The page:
Getting started with Healthy Choices

The Healthy Choices guidelines can help you provide healthier foods and drinks in your organisation.

The guidelines recommend five steps for making healthy changes, which are summarised below. For more information, please refer to the Healthy Choices policy guidelines for hospitals and health services, sport and recreation centres, or workplaces depending on your organisation. 


1. Getting started

It is important to have a good understanding of the Healthy Choices guidelines, and to allocate staff, time and resources for putting the guidelines into practise.

It is a good idea to use a committee to oversee the healthy changes that are being made. The committee can also be responsible for communicating with important stakeholders like food and drink suppliers and staff.


2. Assessing the current situation

Thinking about what is currently happening in your organisation is the next step. This means looking at your organisation’s policies, contracts with food and drink providers, the foods and drinks that are currently offered and how these are promoted and marketed.

It is also important to think about any people or groups who will be affected by the healthy changes planned.

If you have a food outlet or provide catering, you can get a free online menu assessment using FoodChecker.

If you have vending machines, you can get a free online assessment of those foods and drinks here.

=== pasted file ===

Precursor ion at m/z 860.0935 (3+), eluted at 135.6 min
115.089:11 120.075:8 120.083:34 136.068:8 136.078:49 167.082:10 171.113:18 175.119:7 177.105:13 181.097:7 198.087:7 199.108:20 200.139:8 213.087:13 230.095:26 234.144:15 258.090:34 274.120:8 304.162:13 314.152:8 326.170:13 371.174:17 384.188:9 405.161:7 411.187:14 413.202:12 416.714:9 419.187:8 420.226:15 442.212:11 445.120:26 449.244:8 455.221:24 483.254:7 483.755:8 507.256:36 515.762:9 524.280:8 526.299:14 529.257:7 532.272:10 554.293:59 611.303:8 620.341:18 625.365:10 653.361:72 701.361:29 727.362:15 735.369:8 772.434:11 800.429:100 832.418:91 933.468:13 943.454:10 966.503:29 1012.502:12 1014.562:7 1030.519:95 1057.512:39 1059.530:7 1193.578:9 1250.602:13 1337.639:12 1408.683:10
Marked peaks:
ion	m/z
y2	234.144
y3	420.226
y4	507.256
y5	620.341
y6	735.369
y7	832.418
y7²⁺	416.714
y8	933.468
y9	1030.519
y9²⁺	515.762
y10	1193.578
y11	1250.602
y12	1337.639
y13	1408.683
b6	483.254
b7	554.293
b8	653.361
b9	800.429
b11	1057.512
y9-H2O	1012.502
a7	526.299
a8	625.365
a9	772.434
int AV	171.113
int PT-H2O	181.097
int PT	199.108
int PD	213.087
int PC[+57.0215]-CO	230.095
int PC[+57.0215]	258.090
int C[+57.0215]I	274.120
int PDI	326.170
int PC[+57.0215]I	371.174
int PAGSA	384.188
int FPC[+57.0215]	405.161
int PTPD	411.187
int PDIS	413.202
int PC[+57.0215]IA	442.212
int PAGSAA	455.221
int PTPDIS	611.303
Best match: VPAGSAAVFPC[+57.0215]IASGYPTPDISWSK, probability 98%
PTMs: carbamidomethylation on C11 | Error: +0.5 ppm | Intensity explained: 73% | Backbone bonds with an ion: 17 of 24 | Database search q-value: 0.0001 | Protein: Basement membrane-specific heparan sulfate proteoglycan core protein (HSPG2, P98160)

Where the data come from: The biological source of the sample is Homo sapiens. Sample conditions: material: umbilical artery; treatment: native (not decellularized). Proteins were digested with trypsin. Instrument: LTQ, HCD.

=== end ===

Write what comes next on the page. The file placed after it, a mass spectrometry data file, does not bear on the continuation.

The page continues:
3. Developing a plan

Next, think about how you will introduce healthier foods and drinks and reduce unhealthy choices.

This includes developing a healthy eating policy for your organisation, which underpins your approach to healthy eating and nutrition. The Healthy Choices: healthy eating policy and catering guide for workplaces includes a healthy eating policy template which you can adapt.

Developing an action plan will  help you prioritise and plan healthy changes in a set timeframe.

Remember that changes do not need to happen all at once, and a phased approach may be appropriate for your organisation. Think about ‘quick wins’ or easy changes which you can make straight away, and other changes that you may only be able to make at a later stage (for example, when current contracts are up for renewal).


4. Putting the plan into action

Now it is time to put your plan into action. This means making sure healthy foods and drinks are available and promoted, communicating changes to stakeholders, making sure there are facilities for staff to prepare their own healthy meals and using resources (e.g. posters, competitions, etc) to help motivate staff or customers to make healthier choices.


5. Maintaining momentum

To have a real impact, it is important to make sure that healthy changes are maintained and that people in your organisation are motivated to make healthy choices.

Make sure you continue to review, reflect on and communicate your progress, and seek ongoing feedback from important stakeholders.

Remember to celebrate your success! You may like to put on a healthy lunch for people in your organisation to enjoy.